online-associates-degreesThe major benefit of many online associates degrees is that they offer students an excellent value on the cost of classes, all while reducing the need to commute or take time away from work to attend lectures. Another added advantage of these programs is that they’re dramatically less expensive than the cost of two years at a traditional, four-year university.

With that said, one of the main concerns that students have about online associate’s degrees is that they simply won’t be able to transfer their credit into a four-year institution after graduation. This could be problematic, since it would mean starting over and spending a great deal of money retaking courses. It almost never happens, however, as long as students follow a few simple rules when choosing an online degree program.

1. The Program Should be Regionally Accredited

An online associate’s degree is a great way to save money, but students need to make sure that they’re choosing a program with full, regional accreditation in order to truly save money and enjoy transferability of their credits. There are major, regional accrediting bodies for every major region of the United States, and these bodies are recognized by the U.S. Department of Education as being the authority on a school’s academic rigor, value to students, and compliance with broad educational standards. These degrees are also eligible for financial aid funds, including Stafford Loans, Perkins Loans, Pell Grants, and state-funded opportunities. Unaccredited programs, however, are not.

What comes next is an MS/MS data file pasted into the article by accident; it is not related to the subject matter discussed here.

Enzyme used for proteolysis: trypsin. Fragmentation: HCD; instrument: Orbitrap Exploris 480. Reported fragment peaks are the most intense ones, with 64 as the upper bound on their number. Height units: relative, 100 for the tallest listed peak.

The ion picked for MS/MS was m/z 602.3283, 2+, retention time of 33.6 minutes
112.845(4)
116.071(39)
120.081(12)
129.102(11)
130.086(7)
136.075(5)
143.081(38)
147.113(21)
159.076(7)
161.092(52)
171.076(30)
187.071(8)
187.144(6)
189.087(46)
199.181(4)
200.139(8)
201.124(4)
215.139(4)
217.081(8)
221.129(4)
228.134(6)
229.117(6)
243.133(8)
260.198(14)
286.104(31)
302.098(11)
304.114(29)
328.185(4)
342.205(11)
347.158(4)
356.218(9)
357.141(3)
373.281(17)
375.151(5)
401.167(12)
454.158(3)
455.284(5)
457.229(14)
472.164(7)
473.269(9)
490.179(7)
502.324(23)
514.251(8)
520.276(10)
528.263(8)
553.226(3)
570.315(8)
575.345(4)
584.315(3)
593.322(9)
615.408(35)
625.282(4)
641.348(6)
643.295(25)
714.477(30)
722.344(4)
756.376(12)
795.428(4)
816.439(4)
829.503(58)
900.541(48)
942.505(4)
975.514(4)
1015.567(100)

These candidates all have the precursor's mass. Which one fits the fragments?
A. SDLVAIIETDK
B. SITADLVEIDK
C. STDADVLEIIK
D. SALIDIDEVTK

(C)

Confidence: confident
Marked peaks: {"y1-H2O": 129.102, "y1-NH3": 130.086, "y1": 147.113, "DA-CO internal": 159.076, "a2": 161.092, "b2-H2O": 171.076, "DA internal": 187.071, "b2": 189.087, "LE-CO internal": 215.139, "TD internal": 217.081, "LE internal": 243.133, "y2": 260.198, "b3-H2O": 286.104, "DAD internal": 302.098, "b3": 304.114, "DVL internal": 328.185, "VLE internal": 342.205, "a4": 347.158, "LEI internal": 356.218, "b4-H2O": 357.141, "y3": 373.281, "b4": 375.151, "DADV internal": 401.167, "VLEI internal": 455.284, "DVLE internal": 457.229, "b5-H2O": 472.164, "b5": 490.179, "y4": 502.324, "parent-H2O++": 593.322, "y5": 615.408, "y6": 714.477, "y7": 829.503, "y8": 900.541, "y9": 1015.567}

2. Choose an A.S. or A.A. Over an A.A.S. Degree

Typically, two-year degrees come in three forms. The first two are very similar to what would be offered at a four-year school. The Associate of Arts and Associate of Science degrees feature a core, liberal arts curriculum that sits alongside specific courses in the student’s chosen major. An Associate of Applied Science degree, or A.A.S., is slightly different. These programs cut out many of the liberal arts courses and require students to take a larger number of specialized, major-specific classes in their place.

While an A.A.S. degree sounds like a better value for entering into the workforce, and it truly can be, this degree does present problems when transferring credits. In many cases, less than half of the degree’s credits will transfer to a four-year school. This is because many of the specialized classes count as 300-level or 400-level classes at a university, and most schools simply will not recognize them.

3. Get Good Grades in Order to Transfer Classes

Most universities will only accept transfer credits from an A.A. or A.S. degree program if the student earned a “C” or better. Any grades below this threshold will cause the university to reject the class, and the student will have to retake it if they wish to earn credit in the new program.

4. Choose a “Completion” Degree Program

Many universities work alongside regional and online community colleges to create “completion” degrees for students who have already graded with an A.A. or A.S. in their field. Completion programs require only two more years of study and, thanks to specific agreements between the schools, students automatically have all first-year and second-year classes waived simply because they graduated with a two-year degree. This is an excellent way to get a great value, and it’s a great way to enjoy peace of mind during the transfer process.

Transferring Between Two-Year and Four-Year Programs is Easy

Though transferring courses and degrees might seem complex at the outset, the truth is that this process has gotten easier in recent years. Whether the program was completed online or offline, universities will work with students to recognize their degree, transfer courses, and save them thousands of dollars as they work toward a bachelor’s degree. This is just as true for online associates degrees as it is for their more traditional, offline counterparts.

See also:  If I Earn a Bachelor’s Degree Online, Can I Get My Master’s at a Traditional Campus?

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